Date of Award:
Doctor of Philosophy (PhD)
Randolph V. Lewis
Randolph V. Lewis
Due to its strength, flexibility, and biocompatibility, spider silk is a highly appealing material for applications in the medical field. Unfortunately, natural spider silk is difficult to obtain in large quantities because spiders are territorial and cannibalistic, making them impractical to farm. Synthetic spider silk proteins produced by transgenic hosts such as bacteria and goats have made it possible to obtain the quantities of spider silk needed to study it more fully and to investigate its potential uses. The spider silk proteins produced in our laboratory do not have an optimal purification method to remove all of the non-biocompatible contaminants and have not previously been tested for their biocompatibility. The first focus of this dissertation was to create goat cells that can be used to create new goats. These new goats will produce proteins that can be purified more efficiently and more completely. The second focus of this dissertation was to perform biocompatibility tests on goat-derived spider silk proteins. Prior to performing any biocompatibility tests, a method was established for removing endotoxins – an impurity that causes an immune response in the body – from the proteins. This work has shed light on areas for improvement in the silk protein purification process and laid groundwork for the production of new goat-derived proteins. These steps will help make it possible for synthetic spider silk to progress further toward becoming a viable biomaterial.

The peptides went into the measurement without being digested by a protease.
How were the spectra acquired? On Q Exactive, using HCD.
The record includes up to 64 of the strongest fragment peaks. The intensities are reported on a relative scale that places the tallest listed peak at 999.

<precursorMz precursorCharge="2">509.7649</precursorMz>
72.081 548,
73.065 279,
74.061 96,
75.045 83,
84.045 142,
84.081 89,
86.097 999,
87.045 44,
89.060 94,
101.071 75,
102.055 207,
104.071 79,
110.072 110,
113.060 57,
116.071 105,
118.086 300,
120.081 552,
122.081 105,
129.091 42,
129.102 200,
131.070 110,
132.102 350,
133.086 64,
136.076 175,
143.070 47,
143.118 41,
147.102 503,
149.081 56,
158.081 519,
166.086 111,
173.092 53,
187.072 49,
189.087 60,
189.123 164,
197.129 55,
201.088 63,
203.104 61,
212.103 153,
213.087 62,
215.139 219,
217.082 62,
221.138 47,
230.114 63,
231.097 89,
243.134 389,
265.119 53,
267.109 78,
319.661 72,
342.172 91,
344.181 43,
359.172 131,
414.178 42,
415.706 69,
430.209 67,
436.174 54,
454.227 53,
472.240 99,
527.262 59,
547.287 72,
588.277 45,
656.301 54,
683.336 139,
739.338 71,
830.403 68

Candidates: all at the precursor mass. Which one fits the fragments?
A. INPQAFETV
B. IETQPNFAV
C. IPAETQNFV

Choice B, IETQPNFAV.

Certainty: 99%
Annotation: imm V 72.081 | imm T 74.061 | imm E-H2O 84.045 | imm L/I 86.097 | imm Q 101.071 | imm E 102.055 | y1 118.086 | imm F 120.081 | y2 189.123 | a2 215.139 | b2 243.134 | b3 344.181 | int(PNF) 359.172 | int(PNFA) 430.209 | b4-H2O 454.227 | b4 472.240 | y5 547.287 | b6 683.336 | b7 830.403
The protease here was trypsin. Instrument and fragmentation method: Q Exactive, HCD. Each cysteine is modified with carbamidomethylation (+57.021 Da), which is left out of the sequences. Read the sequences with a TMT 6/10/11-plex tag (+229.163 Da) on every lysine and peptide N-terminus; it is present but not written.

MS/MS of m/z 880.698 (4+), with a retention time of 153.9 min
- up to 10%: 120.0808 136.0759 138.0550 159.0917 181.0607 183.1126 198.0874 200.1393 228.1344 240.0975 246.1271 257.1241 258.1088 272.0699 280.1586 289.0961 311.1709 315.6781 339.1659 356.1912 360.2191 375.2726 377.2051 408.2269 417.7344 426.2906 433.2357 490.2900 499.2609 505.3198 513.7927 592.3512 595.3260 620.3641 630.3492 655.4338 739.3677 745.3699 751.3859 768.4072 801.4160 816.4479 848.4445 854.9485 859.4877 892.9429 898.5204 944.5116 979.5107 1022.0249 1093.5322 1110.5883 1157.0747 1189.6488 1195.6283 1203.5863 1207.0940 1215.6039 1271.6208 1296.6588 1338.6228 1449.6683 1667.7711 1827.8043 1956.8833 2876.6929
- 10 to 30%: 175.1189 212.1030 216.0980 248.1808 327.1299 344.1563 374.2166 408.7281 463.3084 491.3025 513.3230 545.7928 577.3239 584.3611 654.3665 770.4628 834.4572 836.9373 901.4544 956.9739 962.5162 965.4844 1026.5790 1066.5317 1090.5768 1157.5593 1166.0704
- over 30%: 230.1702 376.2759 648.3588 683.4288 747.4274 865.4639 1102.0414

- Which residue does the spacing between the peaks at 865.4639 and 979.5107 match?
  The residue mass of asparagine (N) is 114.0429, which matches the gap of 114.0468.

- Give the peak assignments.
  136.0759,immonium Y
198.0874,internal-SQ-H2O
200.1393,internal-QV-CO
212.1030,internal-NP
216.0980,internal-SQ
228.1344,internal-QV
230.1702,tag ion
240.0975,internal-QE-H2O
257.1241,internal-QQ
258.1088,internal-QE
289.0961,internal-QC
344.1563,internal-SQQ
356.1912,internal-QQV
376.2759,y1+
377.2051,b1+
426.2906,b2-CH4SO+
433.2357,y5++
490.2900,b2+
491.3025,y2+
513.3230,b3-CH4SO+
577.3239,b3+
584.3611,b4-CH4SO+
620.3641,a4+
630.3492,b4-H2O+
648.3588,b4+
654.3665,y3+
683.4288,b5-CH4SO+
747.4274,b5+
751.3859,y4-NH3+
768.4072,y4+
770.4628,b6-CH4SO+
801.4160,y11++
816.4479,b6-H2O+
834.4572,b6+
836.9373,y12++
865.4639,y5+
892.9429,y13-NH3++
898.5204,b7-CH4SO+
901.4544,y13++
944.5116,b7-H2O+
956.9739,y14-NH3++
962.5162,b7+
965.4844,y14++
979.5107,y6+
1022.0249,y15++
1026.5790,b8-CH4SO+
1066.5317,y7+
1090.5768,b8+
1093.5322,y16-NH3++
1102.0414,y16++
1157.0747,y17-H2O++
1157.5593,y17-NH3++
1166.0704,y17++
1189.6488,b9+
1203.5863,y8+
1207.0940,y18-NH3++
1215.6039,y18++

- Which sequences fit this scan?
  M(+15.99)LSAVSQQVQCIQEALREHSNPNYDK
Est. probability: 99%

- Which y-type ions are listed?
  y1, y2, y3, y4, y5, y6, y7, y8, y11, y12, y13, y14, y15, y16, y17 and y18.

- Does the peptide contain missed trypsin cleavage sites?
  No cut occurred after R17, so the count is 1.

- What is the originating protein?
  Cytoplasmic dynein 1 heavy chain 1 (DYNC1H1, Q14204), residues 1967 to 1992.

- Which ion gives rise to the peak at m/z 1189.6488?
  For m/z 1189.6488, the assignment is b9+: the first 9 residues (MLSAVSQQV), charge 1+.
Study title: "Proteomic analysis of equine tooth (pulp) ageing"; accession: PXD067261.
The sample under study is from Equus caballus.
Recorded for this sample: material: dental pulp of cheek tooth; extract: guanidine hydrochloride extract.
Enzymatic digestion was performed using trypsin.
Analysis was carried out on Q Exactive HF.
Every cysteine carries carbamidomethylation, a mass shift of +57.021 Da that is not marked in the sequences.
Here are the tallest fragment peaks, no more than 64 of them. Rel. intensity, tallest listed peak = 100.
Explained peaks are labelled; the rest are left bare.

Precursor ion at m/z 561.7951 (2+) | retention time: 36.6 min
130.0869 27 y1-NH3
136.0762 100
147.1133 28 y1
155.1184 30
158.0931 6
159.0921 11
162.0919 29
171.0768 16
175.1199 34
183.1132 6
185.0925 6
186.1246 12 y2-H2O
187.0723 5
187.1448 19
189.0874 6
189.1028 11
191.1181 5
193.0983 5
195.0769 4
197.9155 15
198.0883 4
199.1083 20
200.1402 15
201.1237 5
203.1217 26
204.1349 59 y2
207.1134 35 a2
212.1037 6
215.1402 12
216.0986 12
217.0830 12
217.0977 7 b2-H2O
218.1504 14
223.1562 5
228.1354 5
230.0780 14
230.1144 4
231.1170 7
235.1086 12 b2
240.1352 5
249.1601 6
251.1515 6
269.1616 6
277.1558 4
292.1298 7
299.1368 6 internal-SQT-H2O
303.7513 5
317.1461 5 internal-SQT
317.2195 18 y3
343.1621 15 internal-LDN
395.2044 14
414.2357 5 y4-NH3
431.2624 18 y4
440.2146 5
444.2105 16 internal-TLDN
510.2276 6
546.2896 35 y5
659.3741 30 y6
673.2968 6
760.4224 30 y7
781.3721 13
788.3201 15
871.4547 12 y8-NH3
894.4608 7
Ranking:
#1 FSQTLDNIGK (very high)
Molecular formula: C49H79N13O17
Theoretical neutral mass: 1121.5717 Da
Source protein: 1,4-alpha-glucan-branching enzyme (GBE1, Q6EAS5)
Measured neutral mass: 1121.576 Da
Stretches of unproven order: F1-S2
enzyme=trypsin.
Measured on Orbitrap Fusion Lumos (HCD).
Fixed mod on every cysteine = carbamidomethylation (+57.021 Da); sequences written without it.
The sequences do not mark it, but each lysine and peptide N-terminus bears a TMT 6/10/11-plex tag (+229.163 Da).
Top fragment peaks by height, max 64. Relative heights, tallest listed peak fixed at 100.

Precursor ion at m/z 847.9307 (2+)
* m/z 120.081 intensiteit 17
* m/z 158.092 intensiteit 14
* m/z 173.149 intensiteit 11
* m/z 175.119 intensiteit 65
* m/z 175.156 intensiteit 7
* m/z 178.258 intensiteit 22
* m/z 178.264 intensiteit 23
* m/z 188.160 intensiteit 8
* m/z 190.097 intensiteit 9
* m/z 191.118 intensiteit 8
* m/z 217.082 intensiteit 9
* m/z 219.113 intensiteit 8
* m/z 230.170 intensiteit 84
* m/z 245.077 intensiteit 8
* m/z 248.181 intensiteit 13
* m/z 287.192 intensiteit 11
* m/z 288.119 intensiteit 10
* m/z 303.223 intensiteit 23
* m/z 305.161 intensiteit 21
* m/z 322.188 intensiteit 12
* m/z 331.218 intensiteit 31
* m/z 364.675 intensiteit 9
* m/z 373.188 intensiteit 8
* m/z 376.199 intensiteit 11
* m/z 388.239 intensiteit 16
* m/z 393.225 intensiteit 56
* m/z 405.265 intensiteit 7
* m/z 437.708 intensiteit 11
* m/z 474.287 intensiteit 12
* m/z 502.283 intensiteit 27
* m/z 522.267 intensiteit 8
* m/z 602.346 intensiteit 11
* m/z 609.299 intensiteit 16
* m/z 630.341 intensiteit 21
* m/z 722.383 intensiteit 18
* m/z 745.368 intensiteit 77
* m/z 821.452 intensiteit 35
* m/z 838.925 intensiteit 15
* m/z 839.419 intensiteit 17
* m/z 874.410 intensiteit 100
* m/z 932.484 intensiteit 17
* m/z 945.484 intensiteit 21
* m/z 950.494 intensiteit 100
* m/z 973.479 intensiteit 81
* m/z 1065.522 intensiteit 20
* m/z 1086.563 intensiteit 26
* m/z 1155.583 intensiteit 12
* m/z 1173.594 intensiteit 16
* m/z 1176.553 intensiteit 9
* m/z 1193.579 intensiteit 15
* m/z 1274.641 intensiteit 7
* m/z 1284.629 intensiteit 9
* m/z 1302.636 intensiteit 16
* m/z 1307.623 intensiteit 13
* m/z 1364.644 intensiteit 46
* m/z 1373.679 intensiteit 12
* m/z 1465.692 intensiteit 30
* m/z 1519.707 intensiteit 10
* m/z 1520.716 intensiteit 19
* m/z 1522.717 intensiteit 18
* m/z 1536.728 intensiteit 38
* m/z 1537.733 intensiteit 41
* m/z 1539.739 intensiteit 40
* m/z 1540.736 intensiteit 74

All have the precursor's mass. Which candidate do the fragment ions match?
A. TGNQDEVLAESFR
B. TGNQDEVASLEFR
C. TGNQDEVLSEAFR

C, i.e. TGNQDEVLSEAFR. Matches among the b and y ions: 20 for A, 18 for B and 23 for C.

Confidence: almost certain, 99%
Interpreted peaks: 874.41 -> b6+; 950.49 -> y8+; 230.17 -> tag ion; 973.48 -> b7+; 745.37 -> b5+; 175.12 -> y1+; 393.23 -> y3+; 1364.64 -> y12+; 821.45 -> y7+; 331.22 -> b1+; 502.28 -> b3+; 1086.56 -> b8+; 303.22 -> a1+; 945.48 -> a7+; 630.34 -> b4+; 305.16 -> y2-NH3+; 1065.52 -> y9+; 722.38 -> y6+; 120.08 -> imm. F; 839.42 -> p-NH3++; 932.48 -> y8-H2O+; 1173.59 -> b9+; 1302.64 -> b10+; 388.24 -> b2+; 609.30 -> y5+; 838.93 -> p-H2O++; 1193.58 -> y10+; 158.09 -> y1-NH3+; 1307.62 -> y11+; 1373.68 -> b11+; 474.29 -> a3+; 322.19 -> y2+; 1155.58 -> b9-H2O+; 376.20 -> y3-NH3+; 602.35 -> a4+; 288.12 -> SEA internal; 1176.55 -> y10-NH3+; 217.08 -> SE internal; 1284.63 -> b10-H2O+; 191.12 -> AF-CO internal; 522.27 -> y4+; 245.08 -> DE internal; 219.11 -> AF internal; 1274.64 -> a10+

Decker, Richard E. Jr, "Production and Biocompatibility of Spider Silk Proteins in Goat Milk" (2018). All Graduate Theses and Dissertations. 7288.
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